Get Up to Speed on the Ever-Shifting NSA Security Story
For those looking to quickly understand this whole government-monitoring-everything story, we at AllThingsD are here to help.
Here’s a primer on the subject, including links to read more.
First off, check out the pieces by The Guardian newspaper in Britain, which has been breaking most of the news on this. Its original report from Wednesday detailed collection of phone records for millions of Verizon customers, while later stories have looked at the PRISM program for monitoring data collected on the Internet as well as a separate program, dubbed Boundless Informant, used to map and classify the data that has been collected.
Initial reports from both the Guardian and Washington Post suggested that Internet giants including Microsoft, Google, Facebook and Apple had given the government complete and unfettered access to their servers. The Internet giants lashed back, saying they hadn’t heard of PRISM and weren’t providing the government with direct access to their servers. It appears reality is more subtle, perhaps with the companies providing an automated shared storage mechanism to deliver materials requested by the government and authorized by a secret court.
While the government hasn’t specifically responded to much of what the Guardian and others reported, it has criticized the paper both for publishing secret information and for failing to provide the proper context. On Saturday, the director of national intelligence declassified a few details about the PRISM program. Some senators, including Mark Udall and Al Franken, have called for reform of the Patriot Act and closer oversight of the monitoring.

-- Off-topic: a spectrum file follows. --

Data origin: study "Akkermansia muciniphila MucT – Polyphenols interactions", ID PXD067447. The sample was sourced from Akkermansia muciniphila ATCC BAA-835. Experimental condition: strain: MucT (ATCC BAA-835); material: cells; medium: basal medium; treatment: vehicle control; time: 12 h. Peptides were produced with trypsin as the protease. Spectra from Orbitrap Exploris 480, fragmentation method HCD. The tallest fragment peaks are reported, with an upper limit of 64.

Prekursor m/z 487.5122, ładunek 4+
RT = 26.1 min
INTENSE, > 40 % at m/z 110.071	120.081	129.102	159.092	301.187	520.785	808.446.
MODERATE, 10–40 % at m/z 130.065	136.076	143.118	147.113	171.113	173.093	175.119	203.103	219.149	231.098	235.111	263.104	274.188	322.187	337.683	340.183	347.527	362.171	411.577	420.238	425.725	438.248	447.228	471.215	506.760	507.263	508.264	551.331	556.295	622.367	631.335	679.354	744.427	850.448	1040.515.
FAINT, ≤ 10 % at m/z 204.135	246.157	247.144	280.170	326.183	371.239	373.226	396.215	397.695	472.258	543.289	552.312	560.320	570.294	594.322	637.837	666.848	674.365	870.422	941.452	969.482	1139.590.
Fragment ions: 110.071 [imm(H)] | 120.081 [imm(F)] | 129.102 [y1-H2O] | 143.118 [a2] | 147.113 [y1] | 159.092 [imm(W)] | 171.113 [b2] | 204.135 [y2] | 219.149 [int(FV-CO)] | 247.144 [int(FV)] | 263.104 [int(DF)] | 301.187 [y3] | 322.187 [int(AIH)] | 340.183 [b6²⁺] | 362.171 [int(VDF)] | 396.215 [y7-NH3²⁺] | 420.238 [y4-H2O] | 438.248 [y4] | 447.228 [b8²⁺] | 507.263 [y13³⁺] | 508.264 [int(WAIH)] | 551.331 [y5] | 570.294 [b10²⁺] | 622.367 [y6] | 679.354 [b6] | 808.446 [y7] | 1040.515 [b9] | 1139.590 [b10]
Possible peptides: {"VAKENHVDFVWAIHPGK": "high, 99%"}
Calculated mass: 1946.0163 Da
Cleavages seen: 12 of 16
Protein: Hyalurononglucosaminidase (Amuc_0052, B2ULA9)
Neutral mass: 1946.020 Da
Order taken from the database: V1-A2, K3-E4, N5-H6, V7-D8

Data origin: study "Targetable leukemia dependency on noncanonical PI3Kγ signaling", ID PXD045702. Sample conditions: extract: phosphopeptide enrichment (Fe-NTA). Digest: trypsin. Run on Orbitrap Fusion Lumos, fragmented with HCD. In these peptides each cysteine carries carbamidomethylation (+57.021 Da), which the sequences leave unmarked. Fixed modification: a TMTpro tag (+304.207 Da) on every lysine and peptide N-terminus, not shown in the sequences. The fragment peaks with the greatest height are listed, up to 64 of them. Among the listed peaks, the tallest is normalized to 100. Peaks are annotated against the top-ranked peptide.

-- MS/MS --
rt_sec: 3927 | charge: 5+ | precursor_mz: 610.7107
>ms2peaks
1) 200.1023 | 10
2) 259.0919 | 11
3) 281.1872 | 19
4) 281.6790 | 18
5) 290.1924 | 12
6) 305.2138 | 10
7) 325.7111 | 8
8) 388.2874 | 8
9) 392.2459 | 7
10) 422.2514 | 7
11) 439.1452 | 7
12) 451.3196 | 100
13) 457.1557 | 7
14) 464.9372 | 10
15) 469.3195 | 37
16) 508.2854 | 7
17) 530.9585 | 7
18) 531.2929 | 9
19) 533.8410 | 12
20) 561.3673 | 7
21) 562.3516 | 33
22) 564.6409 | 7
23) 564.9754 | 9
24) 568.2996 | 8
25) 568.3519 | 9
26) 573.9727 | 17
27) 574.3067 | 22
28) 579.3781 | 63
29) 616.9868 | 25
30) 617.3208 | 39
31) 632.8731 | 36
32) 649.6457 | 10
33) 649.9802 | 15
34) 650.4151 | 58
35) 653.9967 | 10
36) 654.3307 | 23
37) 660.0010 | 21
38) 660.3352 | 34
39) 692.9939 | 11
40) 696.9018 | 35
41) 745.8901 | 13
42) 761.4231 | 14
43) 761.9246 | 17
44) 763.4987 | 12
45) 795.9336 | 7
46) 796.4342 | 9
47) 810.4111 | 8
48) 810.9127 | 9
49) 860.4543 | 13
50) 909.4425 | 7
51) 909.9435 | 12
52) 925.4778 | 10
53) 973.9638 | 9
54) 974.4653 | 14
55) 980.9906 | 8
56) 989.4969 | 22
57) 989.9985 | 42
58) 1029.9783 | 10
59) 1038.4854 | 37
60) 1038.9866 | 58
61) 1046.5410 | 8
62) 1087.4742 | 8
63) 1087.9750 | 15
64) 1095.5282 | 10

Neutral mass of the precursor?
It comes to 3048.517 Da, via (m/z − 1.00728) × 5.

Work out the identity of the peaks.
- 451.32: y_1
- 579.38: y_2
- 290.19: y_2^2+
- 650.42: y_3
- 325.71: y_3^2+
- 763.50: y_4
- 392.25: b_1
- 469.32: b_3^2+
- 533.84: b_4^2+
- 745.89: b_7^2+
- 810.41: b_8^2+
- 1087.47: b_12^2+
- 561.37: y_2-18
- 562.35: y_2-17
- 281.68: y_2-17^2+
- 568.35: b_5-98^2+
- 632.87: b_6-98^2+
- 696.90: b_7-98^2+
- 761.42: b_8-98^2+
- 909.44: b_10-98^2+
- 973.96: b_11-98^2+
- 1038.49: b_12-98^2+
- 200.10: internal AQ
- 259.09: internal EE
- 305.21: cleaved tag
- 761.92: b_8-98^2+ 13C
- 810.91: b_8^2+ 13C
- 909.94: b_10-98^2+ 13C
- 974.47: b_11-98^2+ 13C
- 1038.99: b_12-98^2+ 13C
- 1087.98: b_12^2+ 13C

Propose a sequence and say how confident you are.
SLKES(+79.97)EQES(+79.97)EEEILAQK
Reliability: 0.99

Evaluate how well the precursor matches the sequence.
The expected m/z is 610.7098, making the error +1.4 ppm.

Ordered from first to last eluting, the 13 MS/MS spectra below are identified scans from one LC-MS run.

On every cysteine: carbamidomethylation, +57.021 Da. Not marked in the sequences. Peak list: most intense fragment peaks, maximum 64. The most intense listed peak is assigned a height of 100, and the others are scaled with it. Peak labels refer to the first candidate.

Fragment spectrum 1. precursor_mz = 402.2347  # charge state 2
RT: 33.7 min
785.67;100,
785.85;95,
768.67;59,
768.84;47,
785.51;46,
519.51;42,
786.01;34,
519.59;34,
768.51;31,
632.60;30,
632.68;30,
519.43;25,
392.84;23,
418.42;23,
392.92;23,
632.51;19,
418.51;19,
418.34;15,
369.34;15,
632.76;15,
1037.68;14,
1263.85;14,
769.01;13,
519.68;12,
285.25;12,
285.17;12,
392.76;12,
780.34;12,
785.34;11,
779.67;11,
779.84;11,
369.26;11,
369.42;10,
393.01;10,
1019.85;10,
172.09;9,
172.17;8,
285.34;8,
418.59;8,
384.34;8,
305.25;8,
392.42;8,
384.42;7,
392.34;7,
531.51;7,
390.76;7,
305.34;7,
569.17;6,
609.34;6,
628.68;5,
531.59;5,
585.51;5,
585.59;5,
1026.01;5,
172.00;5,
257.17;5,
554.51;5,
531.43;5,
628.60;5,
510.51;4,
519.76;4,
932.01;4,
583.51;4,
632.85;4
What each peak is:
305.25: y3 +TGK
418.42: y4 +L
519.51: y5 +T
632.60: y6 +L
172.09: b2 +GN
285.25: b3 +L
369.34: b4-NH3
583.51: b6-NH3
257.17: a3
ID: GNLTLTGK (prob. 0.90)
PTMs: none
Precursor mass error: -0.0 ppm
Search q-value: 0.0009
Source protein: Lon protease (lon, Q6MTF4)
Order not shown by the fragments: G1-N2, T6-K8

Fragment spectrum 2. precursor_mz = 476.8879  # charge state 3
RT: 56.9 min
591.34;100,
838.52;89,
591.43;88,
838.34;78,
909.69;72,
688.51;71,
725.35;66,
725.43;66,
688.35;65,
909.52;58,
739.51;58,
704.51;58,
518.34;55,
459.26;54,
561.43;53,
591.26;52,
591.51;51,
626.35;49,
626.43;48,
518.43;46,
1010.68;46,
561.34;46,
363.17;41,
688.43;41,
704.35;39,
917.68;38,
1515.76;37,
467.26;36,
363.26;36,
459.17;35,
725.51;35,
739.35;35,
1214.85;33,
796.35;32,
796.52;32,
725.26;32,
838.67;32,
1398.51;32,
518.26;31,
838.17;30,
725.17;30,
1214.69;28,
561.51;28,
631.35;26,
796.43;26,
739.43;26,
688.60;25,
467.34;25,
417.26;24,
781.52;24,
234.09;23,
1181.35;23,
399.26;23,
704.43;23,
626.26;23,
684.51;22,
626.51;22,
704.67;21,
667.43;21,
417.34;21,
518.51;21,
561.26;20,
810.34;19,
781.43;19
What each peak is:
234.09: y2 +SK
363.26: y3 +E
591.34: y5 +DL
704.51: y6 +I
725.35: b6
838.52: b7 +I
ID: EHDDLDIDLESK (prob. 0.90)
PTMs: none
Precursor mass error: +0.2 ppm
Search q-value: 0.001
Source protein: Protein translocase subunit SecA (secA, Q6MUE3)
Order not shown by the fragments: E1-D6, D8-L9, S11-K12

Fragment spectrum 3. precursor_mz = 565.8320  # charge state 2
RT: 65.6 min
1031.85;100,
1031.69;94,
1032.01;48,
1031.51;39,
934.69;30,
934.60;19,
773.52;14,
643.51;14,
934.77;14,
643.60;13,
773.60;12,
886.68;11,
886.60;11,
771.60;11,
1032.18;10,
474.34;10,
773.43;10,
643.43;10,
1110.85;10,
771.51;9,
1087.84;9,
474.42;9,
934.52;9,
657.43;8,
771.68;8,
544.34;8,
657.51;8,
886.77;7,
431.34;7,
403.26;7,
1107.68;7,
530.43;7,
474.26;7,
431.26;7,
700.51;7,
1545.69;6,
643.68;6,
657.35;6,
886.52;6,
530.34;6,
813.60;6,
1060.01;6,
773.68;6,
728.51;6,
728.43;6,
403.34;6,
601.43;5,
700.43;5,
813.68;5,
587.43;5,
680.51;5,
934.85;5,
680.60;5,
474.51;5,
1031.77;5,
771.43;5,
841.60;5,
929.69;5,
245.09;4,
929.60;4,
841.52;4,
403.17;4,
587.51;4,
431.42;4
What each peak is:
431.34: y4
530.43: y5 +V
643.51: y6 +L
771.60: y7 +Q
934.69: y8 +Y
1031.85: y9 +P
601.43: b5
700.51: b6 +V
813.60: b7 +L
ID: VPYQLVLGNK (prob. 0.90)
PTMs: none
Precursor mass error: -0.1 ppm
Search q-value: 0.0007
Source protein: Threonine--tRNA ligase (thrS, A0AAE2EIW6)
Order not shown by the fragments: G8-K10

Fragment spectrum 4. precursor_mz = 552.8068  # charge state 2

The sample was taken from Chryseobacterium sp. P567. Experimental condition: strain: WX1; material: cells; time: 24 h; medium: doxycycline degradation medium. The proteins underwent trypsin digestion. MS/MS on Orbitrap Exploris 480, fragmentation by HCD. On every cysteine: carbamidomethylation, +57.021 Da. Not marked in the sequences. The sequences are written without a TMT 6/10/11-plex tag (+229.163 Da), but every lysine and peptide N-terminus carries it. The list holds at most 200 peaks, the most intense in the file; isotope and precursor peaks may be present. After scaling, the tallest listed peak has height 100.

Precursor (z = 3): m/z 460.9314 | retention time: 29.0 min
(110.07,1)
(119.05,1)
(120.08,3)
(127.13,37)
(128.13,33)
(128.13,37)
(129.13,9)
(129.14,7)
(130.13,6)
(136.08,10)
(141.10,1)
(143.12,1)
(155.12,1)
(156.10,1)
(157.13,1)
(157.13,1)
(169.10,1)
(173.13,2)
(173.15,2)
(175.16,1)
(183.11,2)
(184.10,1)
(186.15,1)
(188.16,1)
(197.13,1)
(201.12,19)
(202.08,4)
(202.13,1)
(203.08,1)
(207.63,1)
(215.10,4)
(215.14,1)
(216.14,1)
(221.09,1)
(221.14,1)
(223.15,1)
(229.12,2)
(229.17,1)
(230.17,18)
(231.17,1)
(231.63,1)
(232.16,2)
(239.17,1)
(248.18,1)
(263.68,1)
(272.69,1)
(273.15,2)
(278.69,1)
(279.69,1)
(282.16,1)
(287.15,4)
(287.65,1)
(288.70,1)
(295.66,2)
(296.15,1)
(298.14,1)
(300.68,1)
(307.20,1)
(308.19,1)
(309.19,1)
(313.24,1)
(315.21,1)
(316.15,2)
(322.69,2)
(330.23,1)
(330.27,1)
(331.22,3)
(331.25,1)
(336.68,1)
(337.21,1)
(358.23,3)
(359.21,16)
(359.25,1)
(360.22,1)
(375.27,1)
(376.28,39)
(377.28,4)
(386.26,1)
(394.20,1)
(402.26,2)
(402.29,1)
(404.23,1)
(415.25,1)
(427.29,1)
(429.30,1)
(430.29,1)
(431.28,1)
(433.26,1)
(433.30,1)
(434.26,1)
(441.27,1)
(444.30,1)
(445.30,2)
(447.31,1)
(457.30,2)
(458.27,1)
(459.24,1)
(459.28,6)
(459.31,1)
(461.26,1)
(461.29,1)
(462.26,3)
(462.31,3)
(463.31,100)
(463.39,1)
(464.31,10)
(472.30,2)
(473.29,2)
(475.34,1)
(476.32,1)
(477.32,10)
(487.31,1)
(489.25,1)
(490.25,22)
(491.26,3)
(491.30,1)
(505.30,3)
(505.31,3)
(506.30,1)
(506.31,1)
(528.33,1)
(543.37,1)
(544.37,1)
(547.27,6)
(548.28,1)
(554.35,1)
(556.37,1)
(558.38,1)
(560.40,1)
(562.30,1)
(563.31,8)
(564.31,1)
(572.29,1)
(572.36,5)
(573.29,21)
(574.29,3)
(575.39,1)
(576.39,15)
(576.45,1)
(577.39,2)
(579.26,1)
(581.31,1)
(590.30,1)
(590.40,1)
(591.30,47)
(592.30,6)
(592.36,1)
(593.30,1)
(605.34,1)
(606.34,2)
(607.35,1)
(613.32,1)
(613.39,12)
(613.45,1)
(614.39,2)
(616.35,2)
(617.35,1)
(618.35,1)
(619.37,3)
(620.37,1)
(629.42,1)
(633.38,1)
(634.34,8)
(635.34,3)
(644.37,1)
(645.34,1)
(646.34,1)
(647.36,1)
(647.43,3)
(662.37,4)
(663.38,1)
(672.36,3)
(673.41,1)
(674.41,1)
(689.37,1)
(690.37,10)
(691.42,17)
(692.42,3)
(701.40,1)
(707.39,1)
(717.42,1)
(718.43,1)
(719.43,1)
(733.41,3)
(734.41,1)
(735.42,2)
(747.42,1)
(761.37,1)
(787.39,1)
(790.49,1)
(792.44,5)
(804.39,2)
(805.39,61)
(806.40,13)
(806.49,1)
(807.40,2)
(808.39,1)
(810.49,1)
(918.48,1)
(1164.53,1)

To better understand the laws that make all this monitoring possible, check out this piece from our own Arik Hesseldahl.
Here are some other good stories to read out there:
- CNET’s Declan McCullagh reports there is no evidence to suggest that the Internet giants were giving the federal government direct and complete access to their servers.
- Speaking at the Nantucket Conference, former IBM and Microsoft executive Ray Ozzie lashed out at the government programs, saying it is time to rein in such efforts.
- Hacker News had an interesting discussion on how companies might be able to do a better job of indicating if they have been forced to participate in government data-gathering efforts.